[CLICK FOR LARGER IMAGE] “Damania Relaxation – Bloatware” By C. A. Brown

Today’s Art (7th September 2017)

Woo hoo! I am very proud to present the fifth (and penultimate) comic in my ‘back to basics’ “Damania Relaxation” webcomic mini series. If you missed the ‘old-school’ mini series (where every comic was self-contained), then you’re in luck!

If you want to catch up on other old-style mini series, or check out some of the more recent story-based ones, links to them all can be found here. You can also check out previous comics in this mini series here: One, Two, Three, Four

And, yes, this satire about the vampire genre is probably at least 6-8 years out of date. But, well, it seemed like a funny idea, so I decided to go with it.

As usual, this comic update is released under a Creative Commons BY-NC-ND licence.

[CLICK FOR LARGER IMAGE] "Damania Relaxation - Reactions" By C. A. Brown

[CLICK FOR LARGER IMAGE] “Damania Relaxation – Reactions” By C. A. Brown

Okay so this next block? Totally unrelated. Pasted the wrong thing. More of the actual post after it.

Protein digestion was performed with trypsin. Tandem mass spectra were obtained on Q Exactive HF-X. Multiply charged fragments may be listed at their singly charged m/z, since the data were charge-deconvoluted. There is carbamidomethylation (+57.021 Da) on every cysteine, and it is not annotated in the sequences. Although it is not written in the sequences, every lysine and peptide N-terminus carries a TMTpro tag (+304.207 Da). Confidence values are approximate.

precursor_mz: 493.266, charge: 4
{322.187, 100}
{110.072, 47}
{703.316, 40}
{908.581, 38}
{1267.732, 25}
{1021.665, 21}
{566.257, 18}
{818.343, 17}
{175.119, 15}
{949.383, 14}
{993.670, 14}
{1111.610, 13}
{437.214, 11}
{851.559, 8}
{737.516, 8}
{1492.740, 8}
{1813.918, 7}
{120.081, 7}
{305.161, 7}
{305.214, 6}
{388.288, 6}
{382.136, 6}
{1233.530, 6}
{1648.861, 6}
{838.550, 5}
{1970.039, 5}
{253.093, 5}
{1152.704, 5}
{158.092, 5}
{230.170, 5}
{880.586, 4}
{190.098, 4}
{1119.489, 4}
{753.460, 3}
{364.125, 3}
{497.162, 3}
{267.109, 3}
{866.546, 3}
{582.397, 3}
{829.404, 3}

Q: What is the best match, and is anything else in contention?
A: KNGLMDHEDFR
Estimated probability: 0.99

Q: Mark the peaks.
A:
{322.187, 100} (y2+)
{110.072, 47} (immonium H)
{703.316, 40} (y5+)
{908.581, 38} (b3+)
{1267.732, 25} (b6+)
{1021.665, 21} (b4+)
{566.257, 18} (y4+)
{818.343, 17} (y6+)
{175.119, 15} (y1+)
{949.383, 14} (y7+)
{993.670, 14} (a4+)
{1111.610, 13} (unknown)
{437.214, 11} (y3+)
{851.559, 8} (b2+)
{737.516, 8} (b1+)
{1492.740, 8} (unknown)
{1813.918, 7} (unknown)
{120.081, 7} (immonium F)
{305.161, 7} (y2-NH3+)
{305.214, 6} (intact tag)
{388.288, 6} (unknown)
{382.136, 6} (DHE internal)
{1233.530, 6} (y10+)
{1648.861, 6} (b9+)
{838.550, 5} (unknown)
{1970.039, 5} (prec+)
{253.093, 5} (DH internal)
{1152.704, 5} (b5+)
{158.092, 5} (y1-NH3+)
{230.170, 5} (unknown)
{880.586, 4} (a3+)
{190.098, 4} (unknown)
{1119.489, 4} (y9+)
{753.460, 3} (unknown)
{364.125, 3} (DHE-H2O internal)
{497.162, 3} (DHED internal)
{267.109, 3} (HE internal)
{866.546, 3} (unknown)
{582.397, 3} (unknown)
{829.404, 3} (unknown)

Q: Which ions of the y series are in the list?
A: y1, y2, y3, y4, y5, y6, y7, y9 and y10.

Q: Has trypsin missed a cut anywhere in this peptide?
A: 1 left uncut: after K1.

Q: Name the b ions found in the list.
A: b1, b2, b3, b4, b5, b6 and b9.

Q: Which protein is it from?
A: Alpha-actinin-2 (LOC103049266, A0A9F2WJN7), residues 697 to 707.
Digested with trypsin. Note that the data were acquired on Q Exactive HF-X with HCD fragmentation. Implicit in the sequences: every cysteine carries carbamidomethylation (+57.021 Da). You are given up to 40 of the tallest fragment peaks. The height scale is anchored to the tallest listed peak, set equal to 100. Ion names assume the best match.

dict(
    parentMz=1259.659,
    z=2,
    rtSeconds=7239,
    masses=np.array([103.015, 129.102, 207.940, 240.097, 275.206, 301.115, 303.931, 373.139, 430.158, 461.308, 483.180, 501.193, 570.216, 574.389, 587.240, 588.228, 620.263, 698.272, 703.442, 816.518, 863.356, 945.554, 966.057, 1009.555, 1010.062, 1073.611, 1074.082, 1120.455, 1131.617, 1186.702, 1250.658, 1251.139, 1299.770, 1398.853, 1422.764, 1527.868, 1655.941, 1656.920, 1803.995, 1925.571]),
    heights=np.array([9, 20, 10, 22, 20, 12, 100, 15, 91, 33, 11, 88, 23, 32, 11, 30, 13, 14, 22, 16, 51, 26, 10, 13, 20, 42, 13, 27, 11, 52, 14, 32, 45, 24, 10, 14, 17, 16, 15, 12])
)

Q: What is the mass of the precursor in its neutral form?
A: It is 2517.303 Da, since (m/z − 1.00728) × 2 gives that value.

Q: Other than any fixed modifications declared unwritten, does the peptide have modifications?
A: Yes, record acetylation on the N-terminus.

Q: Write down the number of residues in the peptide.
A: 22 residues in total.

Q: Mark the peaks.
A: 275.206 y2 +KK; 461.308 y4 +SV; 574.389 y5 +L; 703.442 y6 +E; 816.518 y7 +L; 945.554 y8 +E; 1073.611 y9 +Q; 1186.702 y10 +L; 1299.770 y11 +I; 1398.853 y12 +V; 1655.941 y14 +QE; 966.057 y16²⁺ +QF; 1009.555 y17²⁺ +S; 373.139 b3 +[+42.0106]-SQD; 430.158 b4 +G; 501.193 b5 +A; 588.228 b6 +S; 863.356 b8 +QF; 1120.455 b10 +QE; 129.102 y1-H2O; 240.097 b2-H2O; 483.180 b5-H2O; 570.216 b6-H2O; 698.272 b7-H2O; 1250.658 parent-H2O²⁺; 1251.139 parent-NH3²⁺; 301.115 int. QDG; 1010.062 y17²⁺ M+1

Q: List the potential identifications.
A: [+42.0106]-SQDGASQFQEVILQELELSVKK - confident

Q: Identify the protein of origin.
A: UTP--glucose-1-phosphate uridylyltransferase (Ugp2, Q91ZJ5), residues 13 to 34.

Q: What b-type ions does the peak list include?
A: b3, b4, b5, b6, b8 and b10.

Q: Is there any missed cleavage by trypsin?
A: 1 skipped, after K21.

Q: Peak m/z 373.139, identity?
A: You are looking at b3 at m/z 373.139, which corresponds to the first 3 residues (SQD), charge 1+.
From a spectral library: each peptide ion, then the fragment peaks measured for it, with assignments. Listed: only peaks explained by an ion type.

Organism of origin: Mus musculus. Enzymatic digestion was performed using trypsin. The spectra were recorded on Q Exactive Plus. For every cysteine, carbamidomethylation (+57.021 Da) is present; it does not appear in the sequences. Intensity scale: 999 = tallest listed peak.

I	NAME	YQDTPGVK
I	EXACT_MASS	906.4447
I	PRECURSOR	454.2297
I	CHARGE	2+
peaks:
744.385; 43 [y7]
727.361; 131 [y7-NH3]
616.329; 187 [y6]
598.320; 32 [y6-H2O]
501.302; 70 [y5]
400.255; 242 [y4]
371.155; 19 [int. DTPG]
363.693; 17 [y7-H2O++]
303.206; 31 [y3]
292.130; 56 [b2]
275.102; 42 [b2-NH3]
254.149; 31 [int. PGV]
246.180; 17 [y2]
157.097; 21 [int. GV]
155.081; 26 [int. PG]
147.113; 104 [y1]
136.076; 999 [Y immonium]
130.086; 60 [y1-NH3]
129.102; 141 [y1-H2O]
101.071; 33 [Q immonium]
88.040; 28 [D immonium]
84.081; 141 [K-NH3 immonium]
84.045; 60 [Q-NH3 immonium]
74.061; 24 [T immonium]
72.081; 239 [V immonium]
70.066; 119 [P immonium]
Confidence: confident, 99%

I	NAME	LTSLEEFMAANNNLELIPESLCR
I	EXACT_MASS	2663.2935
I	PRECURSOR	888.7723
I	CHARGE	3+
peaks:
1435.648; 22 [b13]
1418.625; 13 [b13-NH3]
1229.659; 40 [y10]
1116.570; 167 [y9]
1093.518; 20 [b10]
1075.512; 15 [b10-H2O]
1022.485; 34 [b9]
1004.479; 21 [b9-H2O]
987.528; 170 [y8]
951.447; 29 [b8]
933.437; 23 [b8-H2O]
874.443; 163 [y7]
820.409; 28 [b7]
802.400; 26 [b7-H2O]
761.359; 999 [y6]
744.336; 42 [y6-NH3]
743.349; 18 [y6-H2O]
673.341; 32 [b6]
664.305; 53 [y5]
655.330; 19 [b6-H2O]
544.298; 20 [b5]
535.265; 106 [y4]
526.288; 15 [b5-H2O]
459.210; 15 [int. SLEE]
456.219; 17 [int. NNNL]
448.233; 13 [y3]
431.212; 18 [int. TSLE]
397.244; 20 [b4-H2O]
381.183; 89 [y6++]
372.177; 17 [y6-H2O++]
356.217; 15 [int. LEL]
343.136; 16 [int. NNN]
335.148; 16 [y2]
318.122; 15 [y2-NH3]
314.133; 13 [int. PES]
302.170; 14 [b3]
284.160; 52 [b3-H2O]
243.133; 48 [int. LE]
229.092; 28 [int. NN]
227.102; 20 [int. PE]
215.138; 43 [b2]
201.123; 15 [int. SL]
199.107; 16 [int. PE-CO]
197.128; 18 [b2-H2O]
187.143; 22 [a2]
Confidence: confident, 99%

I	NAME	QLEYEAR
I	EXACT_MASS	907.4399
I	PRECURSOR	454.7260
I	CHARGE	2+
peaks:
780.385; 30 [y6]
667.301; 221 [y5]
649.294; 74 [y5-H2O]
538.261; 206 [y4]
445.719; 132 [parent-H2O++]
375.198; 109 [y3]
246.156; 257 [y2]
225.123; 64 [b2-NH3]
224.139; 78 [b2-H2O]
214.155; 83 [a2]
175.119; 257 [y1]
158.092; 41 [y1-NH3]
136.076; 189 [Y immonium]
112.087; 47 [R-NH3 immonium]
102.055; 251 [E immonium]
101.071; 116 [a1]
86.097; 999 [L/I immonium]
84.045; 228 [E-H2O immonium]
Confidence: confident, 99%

Today’s Art ( 6th September 2017)

Woo hoo! I am very proud to present the fourth comic in my ‘back to basics’ “Damania Relaxation” webcomic mini series. If you missed the ‘old-school’ mini series (where every comic was self-contained), then you’re in luck!

If you want to catch up on other old-style mini series, or check out some of the more recent story-based ones, links to them all can be found here. You can also check out previous comics in this mini series here: One, Two, Three

And, yes, old survival horror games are awesome… until you get stuck on one of the puzzles!

As usual, this comic update is released under a Creative Commons BY-NC-ND licence.

[CLICK FOR LARGER IMAGE] "Damania Relaxation - 1990s Survival Horror Games" By C. A. Brown

[CLICK FOR LARGER IMAGE] “Damania Relaxation – 1990s Survival Horror Games” By C. A. Brown